4.  Try to find the right balance between your personal life and preparation. If you have any pending law school exams, divide your time into two parts, one for each.

5.     Take frequent breaks in between your preparation to prevent burnout.

Common mistakes during preparation

1.    Do not prepare for more than one state at a time. Focusing on the syllabus of only one state at a time will help in having clarity in what subjects are to be covered in how much time. Preparation for two states with different timelines and syllabus may lead to unwanted confusion.

2.   Do not make the mistake of only focusing on bare acts and ignoring the textbooks.

3.    Some candidates also start their preparation with the simple minor laws and leave out the major laws for the end. The major laws are very important and should be given due time to get a deeper understanding of them.

4.     Not following a simultaneous approach to study for preliminary exams. Being of a mindset that mains preparation can be done only after clearing preliminary exams may not be the best approach.

5.     Not limiting usage of social media apps or socialisation time.

6.     Not devoting sufficient time for preparation. At least 6 hours of study every day is required to retain all the concepts.

How to memorise bare acts for preliminary exams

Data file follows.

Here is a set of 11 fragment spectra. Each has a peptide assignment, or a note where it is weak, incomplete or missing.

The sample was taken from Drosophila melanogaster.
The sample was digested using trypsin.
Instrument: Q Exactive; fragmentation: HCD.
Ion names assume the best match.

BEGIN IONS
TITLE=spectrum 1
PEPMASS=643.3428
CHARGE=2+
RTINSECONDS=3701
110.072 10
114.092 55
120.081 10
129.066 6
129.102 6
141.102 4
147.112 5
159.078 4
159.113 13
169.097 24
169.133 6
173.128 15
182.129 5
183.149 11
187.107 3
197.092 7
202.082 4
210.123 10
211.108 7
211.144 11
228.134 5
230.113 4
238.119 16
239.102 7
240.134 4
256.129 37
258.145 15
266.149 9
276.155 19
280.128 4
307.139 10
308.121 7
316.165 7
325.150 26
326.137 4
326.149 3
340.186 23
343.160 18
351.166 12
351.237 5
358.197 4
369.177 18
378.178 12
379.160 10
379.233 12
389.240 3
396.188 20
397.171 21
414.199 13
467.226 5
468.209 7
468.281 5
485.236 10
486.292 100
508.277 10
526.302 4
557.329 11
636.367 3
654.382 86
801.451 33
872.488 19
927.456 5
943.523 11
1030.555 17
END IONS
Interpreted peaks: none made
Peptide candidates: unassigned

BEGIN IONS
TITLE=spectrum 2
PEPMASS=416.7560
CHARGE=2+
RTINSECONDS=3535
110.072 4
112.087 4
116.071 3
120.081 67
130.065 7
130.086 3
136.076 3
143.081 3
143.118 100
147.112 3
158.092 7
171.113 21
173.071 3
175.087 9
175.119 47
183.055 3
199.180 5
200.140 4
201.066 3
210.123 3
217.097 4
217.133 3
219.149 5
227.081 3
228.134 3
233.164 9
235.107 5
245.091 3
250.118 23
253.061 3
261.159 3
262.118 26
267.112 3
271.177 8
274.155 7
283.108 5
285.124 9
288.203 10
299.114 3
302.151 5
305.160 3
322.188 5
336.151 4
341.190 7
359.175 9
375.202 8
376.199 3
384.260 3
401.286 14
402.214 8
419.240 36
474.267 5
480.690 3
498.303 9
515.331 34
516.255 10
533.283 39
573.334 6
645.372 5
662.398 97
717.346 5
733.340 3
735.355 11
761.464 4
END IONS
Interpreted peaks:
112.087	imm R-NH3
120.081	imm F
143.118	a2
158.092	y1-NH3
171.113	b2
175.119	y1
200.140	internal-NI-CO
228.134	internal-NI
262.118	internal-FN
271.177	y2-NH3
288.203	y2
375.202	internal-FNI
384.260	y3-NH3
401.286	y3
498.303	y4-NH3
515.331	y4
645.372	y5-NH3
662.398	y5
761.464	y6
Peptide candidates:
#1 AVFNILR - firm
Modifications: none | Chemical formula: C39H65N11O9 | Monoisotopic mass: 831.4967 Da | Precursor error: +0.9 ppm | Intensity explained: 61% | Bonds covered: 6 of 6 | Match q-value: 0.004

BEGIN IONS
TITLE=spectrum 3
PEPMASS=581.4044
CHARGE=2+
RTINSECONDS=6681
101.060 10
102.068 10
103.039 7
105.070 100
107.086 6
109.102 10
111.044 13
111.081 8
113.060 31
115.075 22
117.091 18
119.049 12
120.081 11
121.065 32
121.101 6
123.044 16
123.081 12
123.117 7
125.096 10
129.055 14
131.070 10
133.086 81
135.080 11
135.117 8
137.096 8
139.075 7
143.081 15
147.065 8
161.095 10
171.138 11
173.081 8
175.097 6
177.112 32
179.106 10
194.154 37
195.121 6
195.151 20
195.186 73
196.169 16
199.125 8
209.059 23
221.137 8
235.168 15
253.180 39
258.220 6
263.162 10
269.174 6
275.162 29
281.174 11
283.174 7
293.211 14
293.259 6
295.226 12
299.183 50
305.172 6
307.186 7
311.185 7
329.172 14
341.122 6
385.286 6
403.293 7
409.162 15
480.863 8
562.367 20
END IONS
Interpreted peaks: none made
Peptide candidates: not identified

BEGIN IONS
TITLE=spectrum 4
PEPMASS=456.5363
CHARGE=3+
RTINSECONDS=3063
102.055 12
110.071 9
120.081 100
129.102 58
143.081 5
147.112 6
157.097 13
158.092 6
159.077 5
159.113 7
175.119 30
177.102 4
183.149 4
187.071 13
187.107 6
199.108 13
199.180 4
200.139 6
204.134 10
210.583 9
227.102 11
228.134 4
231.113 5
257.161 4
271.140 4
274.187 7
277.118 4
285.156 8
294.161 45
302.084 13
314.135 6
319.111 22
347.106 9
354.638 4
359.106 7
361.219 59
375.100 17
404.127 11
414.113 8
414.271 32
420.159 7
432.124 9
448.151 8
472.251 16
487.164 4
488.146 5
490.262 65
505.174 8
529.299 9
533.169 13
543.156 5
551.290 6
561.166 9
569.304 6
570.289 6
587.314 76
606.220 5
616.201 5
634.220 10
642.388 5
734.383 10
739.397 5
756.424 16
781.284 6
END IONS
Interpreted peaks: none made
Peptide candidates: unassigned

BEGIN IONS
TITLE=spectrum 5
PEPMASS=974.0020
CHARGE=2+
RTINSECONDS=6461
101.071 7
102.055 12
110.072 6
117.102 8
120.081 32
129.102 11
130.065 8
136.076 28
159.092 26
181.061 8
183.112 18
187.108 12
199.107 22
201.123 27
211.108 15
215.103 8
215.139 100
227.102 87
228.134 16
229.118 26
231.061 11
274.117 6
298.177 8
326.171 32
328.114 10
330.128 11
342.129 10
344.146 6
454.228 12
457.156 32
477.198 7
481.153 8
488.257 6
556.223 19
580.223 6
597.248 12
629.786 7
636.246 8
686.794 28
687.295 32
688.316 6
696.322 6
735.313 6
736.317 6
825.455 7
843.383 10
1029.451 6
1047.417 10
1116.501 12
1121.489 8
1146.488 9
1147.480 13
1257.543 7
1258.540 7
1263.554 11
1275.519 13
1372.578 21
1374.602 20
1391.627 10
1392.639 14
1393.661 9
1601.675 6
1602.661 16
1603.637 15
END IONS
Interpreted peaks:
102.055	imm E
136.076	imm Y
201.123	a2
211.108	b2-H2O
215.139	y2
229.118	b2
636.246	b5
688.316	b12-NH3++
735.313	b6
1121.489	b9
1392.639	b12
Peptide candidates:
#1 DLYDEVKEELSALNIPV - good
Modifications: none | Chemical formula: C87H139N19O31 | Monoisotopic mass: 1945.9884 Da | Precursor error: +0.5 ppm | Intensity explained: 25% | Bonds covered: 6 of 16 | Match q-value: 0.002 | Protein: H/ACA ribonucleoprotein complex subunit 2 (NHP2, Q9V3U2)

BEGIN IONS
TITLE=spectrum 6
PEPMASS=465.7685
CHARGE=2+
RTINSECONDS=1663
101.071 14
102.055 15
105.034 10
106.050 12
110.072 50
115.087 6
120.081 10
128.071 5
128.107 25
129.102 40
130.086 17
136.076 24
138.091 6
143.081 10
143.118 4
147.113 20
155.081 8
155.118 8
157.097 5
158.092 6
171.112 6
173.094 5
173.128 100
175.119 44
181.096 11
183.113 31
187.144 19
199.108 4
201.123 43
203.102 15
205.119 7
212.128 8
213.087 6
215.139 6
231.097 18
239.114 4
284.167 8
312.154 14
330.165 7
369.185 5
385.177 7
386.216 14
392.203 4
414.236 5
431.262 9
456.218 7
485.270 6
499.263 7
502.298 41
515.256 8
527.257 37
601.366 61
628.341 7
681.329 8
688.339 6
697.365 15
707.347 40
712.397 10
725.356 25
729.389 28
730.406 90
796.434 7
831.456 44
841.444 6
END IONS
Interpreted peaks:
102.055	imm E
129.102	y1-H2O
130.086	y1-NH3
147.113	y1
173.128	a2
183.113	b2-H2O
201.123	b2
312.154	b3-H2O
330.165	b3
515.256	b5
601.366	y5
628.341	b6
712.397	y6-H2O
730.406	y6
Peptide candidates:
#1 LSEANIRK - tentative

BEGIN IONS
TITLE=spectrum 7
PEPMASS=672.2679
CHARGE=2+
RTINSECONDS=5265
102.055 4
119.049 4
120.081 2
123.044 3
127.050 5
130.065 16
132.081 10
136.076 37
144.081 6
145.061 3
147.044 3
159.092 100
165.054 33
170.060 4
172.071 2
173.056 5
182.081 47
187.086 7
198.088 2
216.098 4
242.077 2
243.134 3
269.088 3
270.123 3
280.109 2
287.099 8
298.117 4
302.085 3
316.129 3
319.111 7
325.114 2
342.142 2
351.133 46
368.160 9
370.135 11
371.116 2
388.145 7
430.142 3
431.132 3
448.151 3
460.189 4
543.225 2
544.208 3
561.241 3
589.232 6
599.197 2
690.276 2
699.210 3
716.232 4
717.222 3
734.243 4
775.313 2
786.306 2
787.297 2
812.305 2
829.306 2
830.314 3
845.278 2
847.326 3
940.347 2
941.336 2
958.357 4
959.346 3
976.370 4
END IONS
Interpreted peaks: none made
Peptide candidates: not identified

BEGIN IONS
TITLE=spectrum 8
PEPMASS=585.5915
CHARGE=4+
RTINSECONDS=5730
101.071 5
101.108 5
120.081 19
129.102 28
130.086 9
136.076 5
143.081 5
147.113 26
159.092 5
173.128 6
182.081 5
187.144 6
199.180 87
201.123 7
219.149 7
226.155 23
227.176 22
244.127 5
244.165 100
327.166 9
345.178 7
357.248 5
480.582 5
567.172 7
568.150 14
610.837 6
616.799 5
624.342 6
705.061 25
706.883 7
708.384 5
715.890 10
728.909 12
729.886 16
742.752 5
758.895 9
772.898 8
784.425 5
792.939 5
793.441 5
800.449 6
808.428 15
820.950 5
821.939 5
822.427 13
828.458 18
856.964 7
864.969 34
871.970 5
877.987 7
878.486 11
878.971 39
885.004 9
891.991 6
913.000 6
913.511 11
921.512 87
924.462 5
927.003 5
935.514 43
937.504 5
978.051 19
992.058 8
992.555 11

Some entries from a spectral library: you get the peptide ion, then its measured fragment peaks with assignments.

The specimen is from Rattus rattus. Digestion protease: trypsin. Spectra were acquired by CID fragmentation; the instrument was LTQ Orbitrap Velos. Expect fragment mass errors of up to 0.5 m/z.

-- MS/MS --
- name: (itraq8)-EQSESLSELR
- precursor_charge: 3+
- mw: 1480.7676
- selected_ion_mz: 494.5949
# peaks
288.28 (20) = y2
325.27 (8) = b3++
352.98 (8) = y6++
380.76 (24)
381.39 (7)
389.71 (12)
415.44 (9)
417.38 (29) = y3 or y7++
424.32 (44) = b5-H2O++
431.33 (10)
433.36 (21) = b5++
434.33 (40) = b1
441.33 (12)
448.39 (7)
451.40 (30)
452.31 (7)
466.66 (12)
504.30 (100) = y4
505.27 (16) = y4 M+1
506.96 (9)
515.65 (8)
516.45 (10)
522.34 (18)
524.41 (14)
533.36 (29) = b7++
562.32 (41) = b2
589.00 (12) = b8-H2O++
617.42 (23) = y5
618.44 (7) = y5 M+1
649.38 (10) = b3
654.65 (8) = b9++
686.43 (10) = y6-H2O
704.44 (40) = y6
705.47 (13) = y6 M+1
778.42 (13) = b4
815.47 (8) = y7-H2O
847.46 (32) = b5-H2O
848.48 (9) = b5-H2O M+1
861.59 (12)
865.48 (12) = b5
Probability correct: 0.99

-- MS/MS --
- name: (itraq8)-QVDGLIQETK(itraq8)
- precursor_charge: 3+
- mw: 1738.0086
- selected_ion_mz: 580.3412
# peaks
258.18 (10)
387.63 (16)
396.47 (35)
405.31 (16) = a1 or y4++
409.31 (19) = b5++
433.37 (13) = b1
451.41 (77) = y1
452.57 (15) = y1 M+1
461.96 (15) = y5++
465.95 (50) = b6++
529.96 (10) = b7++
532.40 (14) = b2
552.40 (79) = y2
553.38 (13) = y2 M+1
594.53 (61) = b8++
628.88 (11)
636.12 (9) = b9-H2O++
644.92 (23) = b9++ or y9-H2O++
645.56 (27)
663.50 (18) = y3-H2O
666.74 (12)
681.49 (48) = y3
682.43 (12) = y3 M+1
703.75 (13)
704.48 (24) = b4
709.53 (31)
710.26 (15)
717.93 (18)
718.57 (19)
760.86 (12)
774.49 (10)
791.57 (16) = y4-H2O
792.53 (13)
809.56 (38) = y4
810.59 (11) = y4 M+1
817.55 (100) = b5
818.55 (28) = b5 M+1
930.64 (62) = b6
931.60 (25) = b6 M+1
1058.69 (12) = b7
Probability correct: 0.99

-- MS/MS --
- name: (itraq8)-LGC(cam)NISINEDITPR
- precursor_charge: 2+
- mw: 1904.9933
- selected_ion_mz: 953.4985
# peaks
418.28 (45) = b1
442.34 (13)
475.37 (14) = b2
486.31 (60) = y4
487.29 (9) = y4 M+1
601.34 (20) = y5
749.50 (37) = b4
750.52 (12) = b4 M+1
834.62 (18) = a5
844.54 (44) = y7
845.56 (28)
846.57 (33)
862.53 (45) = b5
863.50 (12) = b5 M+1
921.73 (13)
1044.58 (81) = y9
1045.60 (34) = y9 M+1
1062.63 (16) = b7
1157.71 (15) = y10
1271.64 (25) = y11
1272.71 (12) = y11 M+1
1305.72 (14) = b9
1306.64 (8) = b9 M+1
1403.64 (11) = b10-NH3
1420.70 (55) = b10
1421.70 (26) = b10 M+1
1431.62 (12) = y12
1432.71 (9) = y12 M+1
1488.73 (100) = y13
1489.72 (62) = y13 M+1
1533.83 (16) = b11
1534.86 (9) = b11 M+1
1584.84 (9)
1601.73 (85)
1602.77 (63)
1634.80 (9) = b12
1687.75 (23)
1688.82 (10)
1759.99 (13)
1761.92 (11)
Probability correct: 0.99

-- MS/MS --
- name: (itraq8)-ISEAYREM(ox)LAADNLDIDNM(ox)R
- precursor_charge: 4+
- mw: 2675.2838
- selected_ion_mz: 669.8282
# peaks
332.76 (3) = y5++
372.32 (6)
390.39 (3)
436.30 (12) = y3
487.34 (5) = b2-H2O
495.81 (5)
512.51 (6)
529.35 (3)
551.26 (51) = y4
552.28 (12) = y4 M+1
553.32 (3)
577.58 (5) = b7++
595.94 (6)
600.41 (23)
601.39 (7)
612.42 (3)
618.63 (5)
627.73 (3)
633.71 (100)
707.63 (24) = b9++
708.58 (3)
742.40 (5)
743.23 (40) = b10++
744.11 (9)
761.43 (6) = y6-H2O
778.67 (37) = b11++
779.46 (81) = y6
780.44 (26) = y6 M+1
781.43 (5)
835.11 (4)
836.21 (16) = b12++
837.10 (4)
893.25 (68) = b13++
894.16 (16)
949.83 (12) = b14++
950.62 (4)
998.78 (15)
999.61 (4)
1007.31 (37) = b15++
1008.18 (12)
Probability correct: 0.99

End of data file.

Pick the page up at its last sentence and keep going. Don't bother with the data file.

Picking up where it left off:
Many candidates have difficulties in remembering the provisions of Bare Acts. So here are a few tips that can help you memorise all the bare acts for judiciary exams:

  1. Read the index of each subject. Many questions in preliminary exams are asked from the index itself. Make a note of important chapters, total chapters or parts. On the day of your exam just going through the index can assist you.
  2. Focus on the recent amendments as there are higher chances of it appearing in the question papers.
  3. Learn definitions of the subjects thoroughly.
  4. Revise at least ten to fifteen sections every day.
  5. Break sections into smaller parts and ingredients.
  6. Try linking sections of one subject to other subjects. For example: Section 300 of Indian Penal Code defines what murder is, while section 300 of Code of Criminal Procedure deals with rule of autrefois acquit and autrefois convict. Article 300 of the Constitution permits the Union and state government to be sued as a juristic person.
  7. If possible make mnemonics of sections depending on what you can easily remember.
  8. Always concentrate on terms like and, or, shall and may as it may change the nature of those provisions. 

Opt for reverse learning method

How to follow the reverse preparation method

1. Start with the major laws that carry weightage in both mains and preliminary exams. When you study any subject, focus on both the bare Acts and textbooks to get a deeper understanding of the concepts.

2.  Make a habit of practising subjective answers based on the mains exam pattern. These notes are also helpful at the time of revising for the preliminary exam.

3.  Simultaneously write short notes from the subjects that can be revisited before the preliminary exam. These types of notes cover a subject exhaustively resulting in integrated preparation for preliminary and mains exams.

4.  Revise these notes every few days to retain the concepts.